• May, J., Wills, J., Datta, K., Evans, Y., Herbert, J. and McIlwaine, C.J. (2007) Keeping London working: Global cities, the British state and London’s migrant division of labour. Transactions of the Institute of British Geographers. 32: 151–167

Further publications

  • Datta, K.; McIlwaine, C.; Herbert, J.; Evans, Y.; May, J. and Wills, J. (2012) ‘Global workers for global cities: low paid migrant labour in London,’ in B. Derudder, M. Hoyler, Peter J. Taylor and F. Witlox (Eds) International Handbook of Globalisation and World Cities, Cheltanham: Edward Elgar Publishing.
  • Datta, K.; McIlwaine, C.; May, J. and Wills, J. (2012) ‘Migrants and migration: Academic research in the UK,’ Journal of Poverty and Social Justice, 20 (1): 95–110.
  • Datta, K. (2012) ‘Migration and housing: Global South’, in International Encyclopedia of Housing and Home, Oxford, Elsevier.
  • Wood, G. and Datta, K. (2012) ‘Policy’ in International Encyclopedia of Housing and Home, Oxford, Elsevier .
  • Datta, K. (2012) ‘Housing finance: Global South’, International Encyclopedia of Housing and Home, Oxford, Elsevier.
  • Datta K. (2011) Migrant workers and financial services: keeping themselves to themselves? London: Friends Provident Foundation.
  • Datta, K. (2011) Migrants and financial inclusion: Setting the framework, European Network Against Racism Webzine
  • Wills, J., McIlwaine, C., Datta, K.,, May, J., Herbert, J. and Evans, Y. (2010) New Migrant Divisions of Labour in N. Coe and A. Jones (eds) The Economic Geography of the UK. London: Sage.
  • Wills J., Datta, K., May, J., McIlwaine, C., Evans, Y. and Herbert, J. (2010) (Im)migration, local regional and uneven development, in A. Pike, A Rodriguez-Pose and J. Tomaney (eds) Routledge Handbook of Local and Regional Development. London: Routledge.
  • Datta, K., (2009) The trust gap, European Voice.com
  • Datta, K. (2009) Transforming South-North relations? International migration and development Geography Compass. pp.1–34.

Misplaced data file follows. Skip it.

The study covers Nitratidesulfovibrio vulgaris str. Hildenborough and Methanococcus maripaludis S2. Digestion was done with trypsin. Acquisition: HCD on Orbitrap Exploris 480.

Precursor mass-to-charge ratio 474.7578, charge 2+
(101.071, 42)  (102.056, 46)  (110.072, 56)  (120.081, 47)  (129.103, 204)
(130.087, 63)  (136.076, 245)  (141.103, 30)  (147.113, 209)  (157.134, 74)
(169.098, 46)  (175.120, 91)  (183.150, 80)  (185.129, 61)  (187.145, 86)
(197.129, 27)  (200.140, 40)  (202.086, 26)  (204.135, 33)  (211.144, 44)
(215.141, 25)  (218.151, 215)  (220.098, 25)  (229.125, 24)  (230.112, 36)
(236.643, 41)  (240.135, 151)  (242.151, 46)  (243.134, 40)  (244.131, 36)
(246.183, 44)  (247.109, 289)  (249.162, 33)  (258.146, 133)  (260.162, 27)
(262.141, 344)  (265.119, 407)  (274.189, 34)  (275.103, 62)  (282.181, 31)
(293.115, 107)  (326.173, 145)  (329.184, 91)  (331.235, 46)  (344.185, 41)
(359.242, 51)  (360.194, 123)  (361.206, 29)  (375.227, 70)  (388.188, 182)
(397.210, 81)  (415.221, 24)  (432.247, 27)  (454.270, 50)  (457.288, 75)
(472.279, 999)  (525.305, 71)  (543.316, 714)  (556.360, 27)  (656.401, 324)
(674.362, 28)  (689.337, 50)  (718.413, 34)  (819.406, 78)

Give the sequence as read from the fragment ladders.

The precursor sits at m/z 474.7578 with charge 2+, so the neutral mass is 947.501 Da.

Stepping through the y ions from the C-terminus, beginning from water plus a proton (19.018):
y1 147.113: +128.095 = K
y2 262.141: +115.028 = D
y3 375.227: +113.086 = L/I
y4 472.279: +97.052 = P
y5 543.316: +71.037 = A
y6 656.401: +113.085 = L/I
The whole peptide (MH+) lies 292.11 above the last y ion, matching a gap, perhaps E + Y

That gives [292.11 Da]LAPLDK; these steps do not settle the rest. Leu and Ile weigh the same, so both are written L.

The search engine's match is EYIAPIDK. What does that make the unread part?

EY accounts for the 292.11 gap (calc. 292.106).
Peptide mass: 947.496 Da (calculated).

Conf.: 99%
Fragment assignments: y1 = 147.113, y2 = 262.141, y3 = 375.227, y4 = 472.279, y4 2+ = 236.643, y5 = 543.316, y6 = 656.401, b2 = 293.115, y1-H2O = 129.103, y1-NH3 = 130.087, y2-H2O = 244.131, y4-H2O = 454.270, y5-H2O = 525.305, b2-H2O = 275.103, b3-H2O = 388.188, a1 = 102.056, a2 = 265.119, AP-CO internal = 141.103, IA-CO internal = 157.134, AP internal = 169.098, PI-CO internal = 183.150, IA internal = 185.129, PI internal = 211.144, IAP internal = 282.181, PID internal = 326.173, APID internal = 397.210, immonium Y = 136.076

• Wills, J., Datta, K., Evans, Y., Herbert, J. May, J. and McIlwaine, C. (2009) Religion at work: The role of faith-based organisations in living wage campaigns for immigrant workers in London. Special issue entitled Transforming Work, The Cambridge Journal of Regions, Economy and Society, 1–19.
  • Wills, J., May, J., Datta, K., Evans, Y., Herbert, J. and McIlwaine C. (2009) London’s Migrant Division of Labour. European Urban and Regional Studies special issue on Regions and migration, 2009, 3: 257–271.
  • May, J., Datta, K., Evans, Y., Herbert, J., McIlwaine, C. and Wills, J. (2008) Travelling neoliberalism: Polish and Ghanaian migrant workers in London, in Smith, A., Stenning, A. and Willis, K. (eds) Social Justice and Neoliberalism: Global perspectives. London: Zed Books.
  • Herbert, J., May, J., Wills, J, Datta, K., Evans, Y. and McIlwaine, C. (2008) Multicultural living? Experiences of everyday racism amongst Ghanaian migrants in London, European Urban and Regional Studies, 15 (2) pp. 103–117.
  • Evans, Y., Wills, J., Datta, K., Herbert, J., McIlwaine, C. and May, J. (2007) “Subcontracting by Stealth” in London’s hotels: impacts and implications for labour organising. Just Labor: A Canadian Journal of Work and Society, 10, 85–97. (Published online)
  • Datta, K., (2007) Sons and fathers: Changing constructions of fatherhood in urban Botswana. Women’s Studies International Forum, Volume 30 (2), pp. 97–113.
  • Datta K. (2007) In search of justice? Gender and generation in a globalizing world in Mapetla, M.; Schlyter, A. and Bless, B. (eds) Urban Experiences of Gender, Generation and Social Justice. Institute of Southern African Studies, National University of Lesotho, Pages19-44.
  • Datta, K., McIlwaine, C.J., Evans, Y., Herbert, J., May, J. and Wills, J. (2007) From coping strategies to tactics: London’s low-pay economy and migrant labour. British Journal of Industrial Relations. 45 (2): 409-438.